From Gregory the Patriarch and the Kunvald exiles, through the Bohemian Brethren and the virtual destruction of the Unity, to Comenius, Zinzendorf and the great missionaries of the early church, we learned how our denomination has always strived to be a pilgrim church. We educated the poor and women, almost from our earliest incarnation. We reached out and ministered to the despised and rejected people of the world. We followed where the Holy Spirit leads us, often at great cost and controversy, faithful to God’s leading. We have been a people of exile, without a stable home until more recent times, and we have always been willing to be sacrificial in going where we are needed. We have welcomed the traveler, the lost, the stranger, the despised, because in our history, we have been all of those.
Br. Atwood urged us to embrace that this is the church we have inherited: a church that has a close relationship with our Chief Elder, Jesus; that reaches out in love to all; that makes no distinctions between each other; and that sings!
…and bold choices now
After a magnificent lunch provided by the Clemmons Youth, we settled in for the final presentation by Bishop Sam Gray: how are we making bold choices for Christ today? After hearing of missions past, Br. Gray told us of the missionaries of today—bold, courageous, sacrificial men and women in Honduras, Cuba, Nicaragua, Peru, Sierra Leone, Kenya, Albania and other places.
These are places where life is hard, often dangerous, and the task is difficult. According to Br. Gray, God raises up bold people for such times as these! He also talked of missions closer to home: Manna Ministries of the Southern Province; “Come and Worship,” a coffeehouse church ministering to those who have not found a home in traditional congregations; and Anthony’s Plot, an intentional Christian Community, reaching out to neighborhoods and leading the way in the community response to homelessness. These and other emerging ministries are assisted by the Cornerstone Fund—a fund created at the 2014 Southern Province Synod to “put our money where our Motto is.”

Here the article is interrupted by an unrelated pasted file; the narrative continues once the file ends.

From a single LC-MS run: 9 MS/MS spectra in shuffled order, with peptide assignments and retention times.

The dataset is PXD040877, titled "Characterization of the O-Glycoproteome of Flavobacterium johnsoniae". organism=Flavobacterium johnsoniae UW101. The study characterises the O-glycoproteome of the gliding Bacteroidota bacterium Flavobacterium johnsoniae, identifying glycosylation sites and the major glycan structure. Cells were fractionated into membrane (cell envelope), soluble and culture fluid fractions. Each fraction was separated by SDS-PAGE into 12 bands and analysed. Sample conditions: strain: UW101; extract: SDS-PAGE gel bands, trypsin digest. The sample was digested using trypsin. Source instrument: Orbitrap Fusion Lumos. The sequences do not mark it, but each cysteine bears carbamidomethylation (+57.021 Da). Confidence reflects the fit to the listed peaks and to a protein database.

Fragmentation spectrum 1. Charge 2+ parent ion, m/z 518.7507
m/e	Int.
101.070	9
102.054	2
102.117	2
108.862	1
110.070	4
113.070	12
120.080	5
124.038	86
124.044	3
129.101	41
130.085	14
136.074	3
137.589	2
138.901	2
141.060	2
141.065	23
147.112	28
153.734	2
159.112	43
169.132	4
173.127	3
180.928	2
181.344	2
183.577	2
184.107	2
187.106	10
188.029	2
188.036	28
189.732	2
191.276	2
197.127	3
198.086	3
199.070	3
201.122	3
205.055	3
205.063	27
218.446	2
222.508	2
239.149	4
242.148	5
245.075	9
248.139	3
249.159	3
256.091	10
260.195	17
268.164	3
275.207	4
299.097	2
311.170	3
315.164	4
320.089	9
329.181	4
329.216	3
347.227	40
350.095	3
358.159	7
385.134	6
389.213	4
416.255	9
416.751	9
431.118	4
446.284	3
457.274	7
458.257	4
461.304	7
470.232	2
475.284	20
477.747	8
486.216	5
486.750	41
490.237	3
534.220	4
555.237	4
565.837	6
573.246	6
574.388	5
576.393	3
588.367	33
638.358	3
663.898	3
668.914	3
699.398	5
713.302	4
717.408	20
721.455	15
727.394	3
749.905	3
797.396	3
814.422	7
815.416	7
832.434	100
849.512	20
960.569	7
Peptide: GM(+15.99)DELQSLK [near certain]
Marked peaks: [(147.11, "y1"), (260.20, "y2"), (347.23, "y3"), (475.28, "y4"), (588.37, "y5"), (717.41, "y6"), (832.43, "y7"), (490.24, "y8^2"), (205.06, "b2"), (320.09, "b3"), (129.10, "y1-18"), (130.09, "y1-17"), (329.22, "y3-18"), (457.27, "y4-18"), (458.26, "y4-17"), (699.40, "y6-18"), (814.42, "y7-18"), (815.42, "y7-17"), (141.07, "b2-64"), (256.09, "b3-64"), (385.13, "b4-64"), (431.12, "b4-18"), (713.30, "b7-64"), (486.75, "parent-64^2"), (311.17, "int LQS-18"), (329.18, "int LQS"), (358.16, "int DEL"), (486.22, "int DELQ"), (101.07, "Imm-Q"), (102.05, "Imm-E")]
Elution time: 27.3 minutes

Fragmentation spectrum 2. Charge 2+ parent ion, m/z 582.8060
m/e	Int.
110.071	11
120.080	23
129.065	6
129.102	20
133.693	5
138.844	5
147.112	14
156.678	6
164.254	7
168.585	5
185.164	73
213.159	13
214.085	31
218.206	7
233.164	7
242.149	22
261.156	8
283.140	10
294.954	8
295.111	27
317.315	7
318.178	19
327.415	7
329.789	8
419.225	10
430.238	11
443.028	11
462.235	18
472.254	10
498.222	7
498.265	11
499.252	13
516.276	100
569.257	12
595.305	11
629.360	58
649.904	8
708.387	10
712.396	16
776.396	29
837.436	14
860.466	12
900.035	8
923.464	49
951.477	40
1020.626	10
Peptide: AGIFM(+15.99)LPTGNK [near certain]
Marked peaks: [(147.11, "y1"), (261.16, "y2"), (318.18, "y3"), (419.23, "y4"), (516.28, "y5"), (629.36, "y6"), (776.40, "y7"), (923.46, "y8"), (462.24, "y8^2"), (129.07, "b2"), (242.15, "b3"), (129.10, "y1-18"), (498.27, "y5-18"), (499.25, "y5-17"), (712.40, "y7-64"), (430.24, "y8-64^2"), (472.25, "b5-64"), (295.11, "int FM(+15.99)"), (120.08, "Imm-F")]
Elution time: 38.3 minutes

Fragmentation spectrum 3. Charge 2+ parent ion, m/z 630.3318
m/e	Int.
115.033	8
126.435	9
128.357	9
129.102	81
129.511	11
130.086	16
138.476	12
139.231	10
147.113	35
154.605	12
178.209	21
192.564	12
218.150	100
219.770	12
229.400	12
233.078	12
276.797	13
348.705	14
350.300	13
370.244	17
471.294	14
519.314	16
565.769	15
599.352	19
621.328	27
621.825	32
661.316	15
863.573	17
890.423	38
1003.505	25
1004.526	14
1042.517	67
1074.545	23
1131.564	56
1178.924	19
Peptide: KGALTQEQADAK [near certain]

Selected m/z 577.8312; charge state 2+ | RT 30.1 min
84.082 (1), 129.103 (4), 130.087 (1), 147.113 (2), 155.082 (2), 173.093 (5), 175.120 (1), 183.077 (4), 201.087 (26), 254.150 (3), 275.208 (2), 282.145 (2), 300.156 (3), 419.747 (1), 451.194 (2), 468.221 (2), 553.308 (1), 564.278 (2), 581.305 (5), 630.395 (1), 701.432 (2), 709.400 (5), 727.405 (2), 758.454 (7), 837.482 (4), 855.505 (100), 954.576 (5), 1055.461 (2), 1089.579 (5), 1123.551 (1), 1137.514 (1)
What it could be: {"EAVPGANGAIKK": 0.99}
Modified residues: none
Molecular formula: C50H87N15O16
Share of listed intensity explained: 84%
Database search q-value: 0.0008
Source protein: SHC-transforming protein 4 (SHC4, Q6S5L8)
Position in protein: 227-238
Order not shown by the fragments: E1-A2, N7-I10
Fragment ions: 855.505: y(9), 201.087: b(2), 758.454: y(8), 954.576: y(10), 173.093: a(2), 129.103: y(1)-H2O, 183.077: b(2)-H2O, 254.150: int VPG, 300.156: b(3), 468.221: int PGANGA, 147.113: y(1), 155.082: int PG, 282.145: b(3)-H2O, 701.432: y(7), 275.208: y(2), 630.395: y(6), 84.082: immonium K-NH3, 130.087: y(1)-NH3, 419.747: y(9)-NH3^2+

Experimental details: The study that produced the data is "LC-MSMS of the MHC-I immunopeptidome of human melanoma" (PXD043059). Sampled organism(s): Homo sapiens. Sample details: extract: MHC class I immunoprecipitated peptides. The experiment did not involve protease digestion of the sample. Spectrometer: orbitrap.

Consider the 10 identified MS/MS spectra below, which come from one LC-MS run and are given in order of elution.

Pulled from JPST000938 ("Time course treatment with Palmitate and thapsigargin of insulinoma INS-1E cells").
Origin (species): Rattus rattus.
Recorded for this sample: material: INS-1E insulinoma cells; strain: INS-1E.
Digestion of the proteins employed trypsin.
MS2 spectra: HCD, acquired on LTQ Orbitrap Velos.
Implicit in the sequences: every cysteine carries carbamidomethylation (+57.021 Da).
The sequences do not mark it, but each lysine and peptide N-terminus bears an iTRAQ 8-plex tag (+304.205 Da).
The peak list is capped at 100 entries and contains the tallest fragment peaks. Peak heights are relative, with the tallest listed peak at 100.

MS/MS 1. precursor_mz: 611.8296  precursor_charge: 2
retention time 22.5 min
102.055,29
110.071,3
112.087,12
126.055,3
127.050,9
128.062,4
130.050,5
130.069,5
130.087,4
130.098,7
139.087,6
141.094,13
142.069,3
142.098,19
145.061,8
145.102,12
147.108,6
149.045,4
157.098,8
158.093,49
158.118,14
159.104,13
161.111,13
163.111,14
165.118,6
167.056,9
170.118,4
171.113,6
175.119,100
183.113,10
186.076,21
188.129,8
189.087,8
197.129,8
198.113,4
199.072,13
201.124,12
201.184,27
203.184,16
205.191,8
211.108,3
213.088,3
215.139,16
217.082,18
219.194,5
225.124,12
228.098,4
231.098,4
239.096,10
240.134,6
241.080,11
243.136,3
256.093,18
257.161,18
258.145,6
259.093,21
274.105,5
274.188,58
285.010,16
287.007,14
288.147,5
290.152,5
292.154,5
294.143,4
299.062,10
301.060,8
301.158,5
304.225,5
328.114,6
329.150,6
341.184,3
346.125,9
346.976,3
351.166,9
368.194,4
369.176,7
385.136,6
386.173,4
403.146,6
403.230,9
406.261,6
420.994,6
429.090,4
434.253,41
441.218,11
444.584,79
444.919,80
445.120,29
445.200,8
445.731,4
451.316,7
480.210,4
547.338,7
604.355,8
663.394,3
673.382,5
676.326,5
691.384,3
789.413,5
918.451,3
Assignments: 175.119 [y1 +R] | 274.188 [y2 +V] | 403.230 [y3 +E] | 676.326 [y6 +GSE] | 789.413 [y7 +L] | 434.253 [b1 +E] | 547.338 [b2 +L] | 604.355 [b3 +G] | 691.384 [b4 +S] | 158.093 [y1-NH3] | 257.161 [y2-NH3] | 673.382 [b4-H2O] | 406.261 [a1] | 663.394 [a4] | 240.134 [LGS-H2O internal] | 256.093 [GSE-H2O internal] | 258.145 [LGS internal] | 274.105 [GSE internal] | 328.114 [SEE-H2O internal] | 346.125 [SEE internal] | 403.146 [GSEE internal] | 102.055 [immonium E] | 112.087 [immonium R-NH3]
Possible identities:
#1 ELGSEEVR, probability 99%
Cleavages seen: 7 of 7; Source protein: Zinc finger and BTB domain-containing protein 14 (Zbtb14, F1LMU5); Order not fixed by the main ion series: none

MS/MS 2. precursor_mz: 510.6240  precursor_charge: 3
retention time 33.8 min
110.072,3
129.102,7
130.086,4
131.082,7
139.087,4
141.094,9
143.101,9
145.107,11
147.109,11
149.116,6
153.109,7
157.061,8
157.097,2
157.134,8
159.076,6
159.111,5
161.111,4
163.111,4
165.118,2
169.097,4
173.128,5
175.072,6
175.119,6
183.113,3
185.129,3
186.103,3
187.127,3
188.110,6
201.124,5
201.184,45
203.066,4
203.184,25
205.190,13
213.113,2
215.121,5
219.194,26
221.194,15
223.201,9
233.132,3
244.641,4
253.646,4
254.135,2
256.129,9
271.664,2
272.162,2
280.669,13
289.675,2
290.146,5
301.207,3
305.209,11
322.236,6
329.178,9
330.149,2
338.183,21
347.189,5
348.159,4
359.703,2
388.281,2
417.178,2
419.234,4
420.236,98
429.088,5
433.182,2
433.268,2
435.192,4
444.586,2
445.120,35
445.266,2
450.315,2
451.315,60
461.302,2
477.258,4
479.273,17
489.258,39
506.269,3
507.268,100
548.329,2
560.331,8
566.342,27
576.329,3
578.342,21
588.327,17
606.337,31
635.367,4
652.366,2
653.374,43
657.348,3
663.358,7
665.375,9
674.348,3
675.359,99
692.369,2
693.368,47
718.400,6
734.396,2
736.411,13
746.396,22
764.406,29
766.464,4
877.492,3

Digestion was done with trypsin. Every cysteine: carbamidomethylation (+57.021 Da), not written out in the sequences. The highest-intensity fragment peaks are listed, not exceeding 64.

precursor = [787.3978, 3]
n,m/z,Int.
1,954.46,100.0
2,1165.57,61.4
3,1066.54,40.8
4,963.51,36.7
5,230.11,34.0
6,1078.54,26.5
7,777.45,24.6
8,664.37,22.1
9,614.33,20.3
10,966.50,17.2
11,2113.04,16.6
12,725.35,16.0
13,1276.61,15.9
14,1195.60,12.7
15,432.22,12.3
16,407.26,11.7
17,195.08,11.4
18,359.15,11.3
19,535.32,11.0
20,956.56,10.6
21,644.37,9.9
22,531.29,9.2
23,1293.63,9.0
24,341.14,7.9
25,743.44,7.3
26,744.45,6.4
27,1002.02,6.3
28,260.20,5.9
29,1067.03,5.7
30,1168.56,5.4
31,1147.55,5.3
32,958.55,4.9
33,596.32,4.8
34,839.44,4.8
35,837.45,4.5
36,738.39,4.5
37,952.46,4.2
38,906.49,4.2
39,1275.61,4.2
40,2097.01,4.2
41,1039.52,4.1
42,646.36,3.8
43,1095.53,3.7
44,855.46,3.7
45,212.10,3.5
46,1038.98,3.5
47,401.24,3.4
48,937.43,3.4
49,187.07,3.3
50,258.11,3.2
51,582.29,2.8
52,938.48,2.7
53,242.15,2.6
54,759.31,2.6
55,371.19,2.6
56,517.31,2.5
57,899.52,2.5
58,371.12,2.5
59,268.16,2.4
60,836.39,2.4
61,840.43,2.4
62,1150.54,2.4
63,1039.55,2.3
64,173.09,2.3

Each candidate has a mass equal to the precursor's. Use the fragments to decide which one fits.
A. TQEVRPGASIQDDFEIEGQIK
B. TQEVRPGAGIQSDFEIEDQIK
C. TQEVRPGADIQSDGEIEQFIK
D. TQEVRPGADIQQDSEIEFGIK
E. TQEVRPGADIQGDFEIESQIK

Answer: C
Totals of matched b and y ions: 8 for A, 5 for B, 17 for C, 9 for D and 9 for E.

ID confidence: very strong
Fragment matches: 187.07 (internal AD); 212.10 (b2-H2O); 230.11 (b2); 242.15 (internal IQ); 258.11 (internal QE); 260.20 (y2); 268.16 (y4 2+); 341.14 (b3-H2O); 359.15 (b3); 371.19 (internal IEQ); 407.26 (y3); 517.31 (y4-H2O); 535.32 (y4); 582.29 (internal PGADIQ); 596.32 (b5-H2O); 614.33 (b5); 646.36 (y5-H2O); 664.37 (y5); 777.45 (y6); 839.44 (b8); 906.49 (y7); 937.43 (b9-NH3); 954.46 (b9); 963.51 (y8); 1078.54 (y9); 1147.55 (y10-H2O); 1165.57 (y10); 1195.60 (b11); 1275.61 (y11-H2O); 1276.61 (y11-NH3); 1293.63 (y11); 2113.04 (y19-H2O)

Br. Gray challenged us to take a bold step of faith, leave those things behind which are hindering us, and set out on the journey, following our Savior. He said, “Seek then, listen to, teach, love, hold onto, defend!”
A panel discussion with the three presenters followed Br. Gray’s talk. We were all left with the knowledge of our rich history of personal sacrifice and dedication to ministry where called. Dr. Fudge’s final words, speaking of Moravians past, present and future, continue to resonate with me: “Don’t get into a position where you have fewer brothers and sisters than God has sons and daughters.” In light of recent world events, these words hold even more significance for the Church.
Following our closing worship, Bishop Gray’s prayer and exhortation that we continue to BE the Church and put our hearts where our motto is, sent us from the warmth of fellowship back into a world in need of the Light and Love of Christ!
Thanks to the BCM for a fruitful Comenius Learning Event! ■
Joyce Carter is a member of Trinity Moravian Church in Winston-Salem, N.C. Photos by Andrew David Cox of the Board of Cooperative Ministries. Photo below: Bishop Sam Gray discusses Moravian missions today with attendees at the Comenius Learning Series at Clemmons Moravian Church.